2 out of 4 stars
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McDowell by William H. Coles is a story about an award-winning surgeon, Hiram McDowell, and his rapid fall from grace. Hiram McDowell is a chauvinistic, power-hungry man who proves time and again that he will not hesitate to deceive others to get what he wants. This attitude eventually becomes his downfall.
Paige Sterling, a journalist, is assigned the task of doing a television special on Hiram McDowell and his many accomplishments, such as founding a surgery center in Nepal. As Paige digs deeper into Hiram’s past, she discovers some financial discrepancies as well as falsified details in Hiram’s ghost-written memoir. This leads to Hiram being demoted from several boards he is on. The final straw comes when Hiram’s grandson Jeremy kills twelve people in a mass shooting and attempts suicide but fails leaving himself in a vegetative state. Hiram is charged with second-degree murder after Jeremy dies in the hospital under mysterious circumstances while Hiram is visiting. The rest of the story is about Hiram’s escape from prison and his physical journey as well as his existential journey.
What I liked most about this book is that it reads like a coming-of-age novel. Hiram is an extremely dislikable character in the beginning with his offensive attitude towards everyone, especially women. However, by the end of the story, I found myself feeling sorry for Hiram and felt that he didn’t deserve to fall from grace so rapidly. Personally, I was very impressed by William H. Coles and his ability to take a character and to change their entire persona in the course of a novel.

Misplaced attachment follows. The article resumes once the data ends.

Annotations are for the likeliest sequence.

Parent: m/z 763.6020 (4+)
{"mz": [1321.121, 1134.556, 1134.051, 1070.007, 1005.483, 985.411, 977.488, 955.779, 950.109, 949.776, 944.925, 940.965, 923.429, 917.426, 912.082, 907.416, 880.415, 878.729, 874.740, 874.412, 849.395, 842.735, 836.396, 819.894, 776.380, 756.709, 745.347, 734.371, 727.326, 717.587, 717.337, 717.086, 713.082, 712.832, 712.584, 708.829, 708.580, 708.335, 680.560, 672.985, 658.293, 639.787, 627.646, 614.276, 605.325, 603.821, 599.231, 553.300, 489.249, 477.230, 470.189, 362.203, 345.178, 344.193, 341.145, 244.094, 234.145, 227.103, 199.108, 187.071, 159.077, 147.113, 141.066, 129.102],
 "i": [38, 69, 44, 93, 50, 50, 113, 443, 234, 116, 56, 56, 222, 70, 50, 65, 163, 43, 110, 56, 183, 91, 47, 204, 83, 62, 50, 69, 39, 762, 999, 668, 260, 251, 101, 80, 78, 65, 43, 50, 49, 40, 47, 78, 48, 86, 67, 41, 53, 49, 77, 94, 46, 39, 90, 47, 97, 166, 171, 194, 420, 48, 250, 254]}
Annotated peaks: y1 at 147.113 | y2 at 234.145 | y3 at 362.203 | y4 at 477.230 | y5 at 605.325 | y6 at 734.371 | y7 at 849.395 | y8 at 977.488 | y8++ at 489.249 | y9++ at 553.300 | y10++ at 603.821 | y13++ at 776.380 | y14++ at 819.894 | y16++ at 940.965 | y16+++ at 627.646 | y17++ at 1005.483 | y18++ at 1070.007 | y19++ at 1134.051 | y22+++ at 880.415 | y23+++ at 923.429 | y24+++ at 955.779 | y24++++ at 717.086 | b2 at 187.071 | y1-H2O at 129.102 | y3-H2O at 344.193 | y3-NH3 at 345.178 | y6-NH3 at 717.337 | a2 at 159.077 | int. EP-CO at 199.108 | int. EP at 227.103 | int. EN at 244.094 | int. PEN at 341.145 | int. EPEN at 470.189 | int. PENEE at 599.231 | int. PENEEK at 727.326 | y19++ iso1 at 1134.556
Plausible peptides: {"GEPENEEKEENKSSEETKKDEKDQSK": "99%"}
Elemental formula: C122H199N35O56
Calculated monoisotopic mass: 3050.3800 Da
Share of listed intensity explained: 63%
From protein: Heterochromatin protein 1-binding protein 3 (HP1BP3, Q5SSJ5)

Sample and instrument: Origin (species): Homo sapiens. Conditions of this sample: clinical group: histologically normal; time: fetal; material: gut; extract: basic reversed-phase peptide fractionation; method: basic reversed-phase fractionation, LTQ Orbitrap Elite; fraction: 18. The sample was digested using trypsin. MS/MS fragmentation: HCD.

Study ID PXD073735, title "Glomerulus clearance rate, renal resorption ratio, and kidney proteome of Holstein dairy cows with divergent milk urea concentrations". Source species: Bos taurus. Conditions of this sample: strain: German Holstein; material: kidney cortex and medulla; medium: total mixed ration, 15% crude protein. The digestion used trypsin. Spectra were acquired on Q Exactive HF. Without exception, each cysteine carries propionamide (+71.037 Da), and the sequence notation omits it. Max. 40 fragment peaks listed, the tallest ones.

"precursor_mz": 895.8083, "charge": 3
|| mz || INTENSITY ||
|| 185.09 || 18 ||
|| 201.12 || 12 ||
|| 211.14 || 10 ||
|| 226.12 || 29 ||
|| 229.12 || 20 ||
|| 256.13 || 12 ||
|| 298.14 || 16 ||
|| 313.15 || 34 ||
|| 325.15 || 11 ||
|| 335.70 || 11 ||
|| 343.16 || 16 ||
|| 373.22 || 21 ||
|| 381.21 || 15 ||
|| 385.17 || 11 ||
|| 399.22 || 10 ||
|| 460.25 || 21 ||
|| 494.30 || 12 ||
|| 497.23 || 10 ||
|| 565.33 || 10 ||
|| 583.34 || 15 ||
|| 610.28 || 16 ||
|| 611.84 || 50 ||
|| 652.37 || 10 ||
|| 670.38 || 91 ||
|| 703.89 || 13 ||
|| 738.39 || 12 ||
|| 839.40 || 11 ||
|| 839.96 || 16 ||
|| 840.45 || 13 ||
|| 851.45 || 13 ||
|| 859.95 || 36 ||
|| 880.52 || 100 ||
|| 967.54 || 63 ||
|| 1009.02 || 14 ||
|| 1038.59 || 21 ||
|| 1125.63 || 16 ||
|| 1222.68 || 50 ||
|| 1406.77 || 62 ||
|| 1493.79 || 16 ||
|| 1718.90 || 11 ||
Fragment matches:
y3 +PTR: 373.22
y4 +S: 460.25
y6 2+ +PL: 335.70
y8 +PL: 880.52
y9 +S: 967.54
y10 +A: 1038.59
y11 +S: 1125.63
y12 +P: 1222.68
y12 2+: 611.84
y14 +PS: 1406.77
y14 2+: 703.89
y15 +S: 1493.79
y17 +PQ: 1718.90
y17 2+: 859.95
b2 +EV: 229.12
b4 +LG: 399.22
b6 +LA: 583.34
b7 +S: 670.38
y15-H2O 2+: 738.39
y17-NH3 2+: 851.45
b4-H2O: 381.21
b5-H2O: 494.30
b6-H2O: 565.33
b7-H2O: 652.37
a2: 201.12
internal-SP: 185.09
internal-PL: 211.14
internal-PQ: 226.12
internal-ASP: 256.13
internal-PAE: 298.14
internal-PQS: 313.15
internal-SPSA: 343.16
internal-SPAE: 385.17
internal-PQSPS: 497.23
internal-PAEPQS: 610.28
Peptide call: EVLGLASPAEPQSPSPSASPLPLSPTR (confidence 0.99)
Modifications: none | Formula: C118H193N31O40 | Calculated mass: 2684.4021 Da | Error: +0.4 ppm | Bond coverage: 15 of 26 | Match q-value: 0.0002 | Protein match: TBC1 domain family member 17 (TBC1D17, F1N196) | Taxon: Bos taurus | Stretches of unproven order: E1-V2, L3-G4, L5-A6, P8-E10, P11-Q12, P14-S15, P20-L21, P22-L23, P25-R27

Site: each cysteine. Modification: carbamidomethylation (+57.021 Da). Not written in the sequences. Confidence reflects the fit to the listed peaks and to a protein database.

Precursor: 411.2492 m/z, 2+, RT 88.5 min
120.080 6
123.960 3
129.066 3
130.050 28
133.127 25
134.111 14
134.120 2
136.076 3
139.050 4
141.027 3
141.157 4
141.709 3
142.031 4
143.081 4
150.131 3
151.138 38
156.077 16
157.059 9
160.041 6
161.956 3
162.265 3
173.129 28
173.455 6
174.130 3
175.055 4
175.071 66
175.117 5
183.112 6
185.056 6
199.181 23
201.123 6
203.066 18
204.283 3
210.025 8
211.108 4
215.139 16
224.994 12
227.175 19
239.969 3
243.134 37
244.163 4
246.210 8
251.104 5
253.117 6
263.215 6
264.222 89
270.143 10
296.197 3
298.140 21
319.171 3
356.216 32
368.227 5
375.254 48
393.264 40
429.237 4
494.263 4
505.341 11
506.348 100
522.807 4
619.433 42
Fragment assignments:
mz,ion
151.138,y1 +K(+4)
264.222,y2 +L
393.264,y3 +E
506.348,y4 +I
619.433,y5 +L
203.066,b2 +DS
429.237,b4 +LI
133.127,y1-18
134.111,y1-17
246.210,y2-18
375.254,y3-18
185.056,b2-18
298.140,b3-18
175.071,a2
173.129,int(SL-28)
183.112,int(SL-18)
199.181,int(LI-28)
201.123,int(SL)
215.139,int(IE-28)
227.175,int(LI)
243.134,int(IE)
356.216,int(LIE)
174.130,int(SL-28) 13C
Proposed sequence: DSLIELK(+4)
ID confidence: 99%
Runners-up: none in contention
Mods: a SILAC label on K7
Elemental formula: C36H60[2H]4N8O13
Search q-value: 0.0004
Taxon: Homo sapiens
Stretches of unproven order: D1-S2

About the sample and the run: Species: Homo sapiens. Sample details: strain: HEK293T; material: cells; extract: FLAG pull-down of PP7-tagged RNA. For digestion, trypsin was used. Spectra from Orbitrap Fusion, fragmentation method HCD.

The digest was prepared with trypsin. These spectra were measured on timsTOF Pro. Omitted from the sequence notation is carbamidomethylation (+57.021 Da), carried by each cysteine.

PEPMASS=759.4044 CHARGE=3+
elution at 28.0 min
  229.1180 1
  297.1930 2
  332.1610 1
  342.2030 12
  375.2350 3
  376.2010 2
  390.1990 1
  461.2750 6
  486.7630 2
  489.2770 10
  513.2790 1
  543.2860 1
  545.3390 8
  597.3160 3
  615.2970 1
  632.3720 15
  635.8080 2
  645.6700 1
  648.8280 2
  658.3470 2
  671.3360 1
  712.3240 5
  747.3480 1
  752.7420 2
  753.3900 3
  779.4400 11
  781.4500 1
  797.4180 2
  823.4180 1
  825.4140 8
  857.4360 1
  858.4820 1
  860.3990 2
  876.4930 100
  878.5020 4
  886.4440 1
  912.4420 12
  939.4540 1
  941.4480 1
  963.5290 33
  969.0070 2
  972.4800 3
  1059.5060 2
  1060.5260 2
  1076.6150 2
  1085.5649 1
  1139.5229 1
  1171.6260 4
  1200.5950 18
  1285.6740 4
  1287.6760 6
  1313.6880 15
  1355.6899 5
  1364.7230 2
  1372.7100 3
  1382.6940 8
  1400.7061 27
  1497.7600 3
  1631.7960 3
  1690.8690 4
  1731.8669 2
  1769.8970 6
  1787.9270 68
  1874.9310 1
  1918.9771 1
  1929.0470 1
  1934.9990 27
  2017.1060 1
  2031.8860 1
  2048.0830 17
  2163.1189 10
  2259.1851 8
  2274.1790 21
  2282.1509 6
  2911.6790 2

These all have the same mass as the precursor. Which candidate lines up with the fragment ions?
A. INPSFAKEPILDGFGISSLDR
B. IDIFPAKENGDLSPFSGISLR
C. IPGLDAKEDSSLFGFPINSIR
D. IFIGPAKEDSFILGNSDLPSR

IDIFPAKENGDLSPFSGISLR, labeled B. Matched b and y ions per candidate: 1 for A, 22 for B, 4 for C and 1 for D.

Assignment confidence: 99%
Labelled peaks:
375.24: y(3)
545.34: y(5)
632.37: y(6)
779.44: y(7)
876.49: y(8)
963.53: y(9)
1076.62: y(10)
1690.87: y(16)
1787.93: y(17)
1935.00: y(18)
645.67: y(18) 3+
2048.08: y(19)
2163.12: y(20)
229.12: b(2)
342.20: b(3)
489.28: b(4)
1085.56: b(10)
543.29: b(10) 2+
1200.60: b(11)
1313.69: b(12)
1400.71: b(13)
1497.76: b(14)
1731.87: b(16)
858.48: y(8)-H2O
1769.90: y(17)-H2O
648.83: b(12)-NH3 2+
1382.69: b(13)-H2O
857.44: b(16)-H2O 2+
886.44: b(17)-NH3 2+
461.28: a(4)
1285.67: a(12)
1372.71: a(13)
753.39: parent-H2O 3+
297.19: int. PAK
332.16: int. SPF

What I liked least about this book was the lack of actual surgeries or healthcare. The healthcare situations discussed were very minimal and I found that to be surprising considering Hiram is a world-renowned surgeon. The author focused more on the politics behind healthcare and the different surgery boards Hiram was on. Perhaps if there would have been more about Hiram performing surgeries and saving lives then I would have liked the book more.
Overall, I found McDowell to be a very substandard story. I rate this book two out of four stars . There were several errors throughout the book and I found it to be a very dull read. I would recommend this book to anyone that may be interested in healthcare or about hiking through the country. I would not suggest this book to anyone that may have been affected by a mass shooting as some of the descriptions could be traumatizing.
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